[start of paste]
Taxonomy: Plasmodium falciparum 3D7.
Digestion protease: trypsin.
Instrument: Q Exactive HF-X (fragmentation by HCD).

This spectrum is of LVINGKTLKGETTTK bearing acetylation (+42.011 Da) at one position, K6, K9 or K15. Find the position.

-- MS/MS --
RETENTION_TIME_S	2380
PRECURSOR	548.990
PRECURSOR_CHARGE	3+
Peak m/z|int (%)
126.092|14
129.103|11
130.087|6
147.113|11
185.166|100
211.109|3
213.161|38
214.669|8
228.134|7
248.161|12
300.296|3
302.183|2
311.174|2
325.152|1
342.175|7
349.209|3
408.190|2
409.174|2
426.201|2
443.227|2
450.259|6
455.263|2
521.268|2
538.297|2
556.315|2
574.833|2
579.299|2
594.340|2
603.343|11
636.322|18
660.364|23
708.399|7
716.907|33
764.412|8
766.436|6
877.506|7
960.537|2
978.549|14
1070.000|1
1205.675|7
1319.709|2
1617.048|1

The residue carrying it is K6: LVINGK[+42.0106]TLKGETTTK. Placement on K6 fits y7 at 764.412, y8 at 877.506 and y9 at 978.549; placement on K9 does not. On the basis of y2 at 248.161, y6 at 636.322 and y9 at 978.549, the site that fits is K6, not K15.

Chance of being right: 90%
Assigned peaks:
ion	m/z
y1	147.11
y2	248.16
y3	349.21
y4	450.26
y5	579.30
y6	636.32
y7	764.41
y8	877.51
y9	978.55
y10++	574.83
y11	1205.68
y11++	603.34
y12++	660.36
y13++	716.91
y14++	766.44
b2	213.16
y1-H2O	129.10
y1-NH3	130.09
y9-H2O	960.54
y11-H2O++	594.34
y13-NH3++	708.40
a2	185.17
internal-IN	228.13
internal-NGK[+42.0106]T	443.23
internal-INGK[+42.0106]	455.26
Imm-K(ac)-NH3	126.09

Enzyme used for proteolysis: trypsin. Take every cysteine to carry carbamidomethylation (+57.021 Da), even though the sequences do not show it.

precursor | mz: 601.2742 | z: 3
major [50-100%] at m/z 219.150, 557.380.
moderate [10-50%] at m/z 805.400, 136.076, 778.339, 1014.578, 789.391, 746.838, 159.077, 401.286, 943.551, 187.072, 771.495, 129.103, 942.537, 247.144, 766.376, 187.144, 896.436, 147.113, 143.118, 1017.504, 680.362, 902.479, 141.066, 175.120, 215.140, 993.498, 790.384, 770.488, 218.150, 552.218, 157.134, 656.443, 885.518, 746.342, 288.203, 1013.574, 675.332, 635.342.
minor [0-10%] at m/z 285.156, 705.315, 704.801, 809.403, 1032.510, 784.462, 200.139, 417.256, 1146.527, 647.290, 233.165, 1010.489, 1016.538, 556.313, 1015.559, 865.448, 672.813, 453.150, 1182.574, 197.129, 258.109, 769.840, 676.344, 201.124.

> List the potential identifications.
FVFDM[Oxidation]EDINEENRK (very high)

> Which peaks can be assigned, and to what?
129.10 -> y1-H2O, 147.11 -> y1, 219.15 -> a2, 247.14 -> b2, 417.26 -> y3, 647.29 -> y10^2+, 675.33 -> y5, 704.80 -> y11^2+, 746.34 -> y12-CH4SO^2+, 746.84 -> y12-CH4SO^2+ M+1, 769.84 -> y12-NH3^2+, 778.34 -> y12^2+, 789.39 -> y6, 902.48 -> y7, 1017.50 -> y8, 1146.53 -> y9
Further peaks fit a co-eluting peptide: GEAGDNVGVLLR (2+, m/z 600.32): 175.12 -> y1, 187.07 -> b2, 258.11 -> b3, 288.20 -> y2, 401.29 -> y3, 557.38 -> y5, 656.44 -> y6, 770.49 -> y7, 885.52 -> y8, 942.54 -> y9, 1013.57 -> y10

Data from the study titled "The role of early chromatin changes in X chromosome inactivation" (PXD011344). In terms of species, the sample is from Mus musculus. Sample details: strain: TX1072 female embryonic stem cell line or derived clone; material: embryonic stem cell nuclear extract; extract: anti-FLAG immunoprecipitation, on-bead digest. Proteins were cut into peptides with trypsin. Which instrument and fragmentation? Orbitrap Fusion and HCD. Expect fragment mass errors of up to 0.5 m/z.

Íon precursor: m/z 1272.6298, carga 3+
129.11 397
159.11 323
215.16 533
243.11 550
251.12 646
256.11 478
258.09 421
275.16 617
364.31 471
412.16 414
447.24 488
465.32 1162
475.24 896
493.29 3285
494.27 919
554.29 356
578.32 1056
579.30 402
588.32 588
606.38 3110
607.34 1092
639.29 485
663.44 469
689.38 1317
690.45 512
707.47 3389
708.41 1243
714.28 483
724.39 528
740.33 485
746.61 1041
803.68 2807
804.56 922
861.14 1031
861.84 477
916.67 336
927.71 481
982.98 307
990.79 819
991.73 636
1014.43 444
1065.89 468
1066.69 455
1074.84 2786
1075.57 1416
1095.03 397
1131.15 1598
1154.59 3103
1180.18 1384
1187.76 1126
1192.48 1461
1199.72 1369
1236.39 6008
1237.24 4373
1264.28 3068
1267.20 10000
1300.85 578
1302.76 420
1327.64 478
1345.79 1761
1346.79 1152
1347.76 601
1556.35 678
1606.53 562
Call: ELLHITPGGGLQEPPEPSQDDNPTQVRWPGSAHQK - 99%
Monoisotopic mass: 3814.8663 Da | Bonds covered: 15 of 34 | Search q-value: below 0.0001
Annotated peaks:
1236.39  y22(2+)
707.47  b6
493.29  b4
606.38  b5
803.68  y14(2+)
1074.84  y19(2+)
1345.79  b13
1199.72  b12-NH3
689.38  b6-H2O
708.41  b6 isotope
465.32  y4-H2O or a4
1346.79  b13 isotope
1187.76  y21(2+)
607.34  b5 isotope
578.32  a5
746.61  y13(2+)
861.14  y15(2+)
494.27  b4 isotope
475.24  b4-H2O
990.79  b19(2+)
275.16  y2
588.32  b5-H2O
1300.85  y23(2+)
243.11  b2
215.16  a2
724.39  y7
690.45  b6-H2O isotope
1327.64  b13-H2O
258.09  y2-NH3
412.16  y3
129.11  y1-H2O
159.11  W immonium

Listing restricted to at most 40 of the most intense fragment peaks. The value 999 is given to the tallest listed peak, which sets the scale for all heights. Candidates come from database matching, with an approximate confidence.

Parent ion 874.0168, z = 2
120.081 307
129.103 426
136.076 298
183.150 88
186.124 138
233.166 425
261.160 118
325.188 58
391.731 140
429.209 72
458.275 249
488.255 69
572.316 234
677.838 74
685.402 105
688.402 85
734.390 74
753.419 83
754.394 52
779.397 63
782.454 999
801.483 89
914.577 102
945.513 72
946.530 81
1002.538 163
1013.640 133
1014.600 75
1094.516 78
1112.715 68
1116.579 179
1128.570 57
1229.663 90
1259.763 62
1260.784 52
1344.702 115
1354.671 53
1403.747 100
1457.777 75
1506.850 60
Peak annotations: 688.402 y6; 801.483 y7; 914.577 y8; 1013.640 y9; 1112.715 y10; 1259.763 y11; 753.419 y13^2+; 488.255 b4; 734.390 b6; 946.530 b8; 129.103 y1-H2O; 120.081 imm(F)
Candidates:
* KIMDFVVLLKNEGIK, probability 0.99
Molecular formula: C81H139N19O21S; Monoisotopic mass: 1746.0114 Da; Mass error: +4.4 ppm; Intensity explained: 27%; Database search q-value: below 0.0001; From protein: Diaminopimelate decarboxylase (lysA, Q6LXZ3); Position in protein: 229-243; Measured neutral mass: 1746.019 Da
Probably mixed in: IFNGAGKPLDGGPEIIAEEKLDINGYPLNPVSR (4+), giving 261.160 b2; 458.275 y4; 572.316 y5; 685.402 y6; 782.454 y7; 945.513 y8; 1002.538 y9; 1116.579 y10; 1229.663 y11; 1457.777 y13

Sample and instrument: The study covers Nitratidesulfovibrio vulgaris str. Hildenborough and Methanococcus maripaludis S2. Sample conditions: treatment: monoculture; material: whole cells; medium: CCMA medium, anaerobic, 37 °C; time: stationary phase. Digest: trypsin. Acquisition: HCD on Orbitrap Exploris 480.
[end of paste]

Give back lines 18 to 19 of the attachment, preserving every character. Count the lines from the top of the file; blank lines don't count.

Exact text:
228.134|7
248.161|12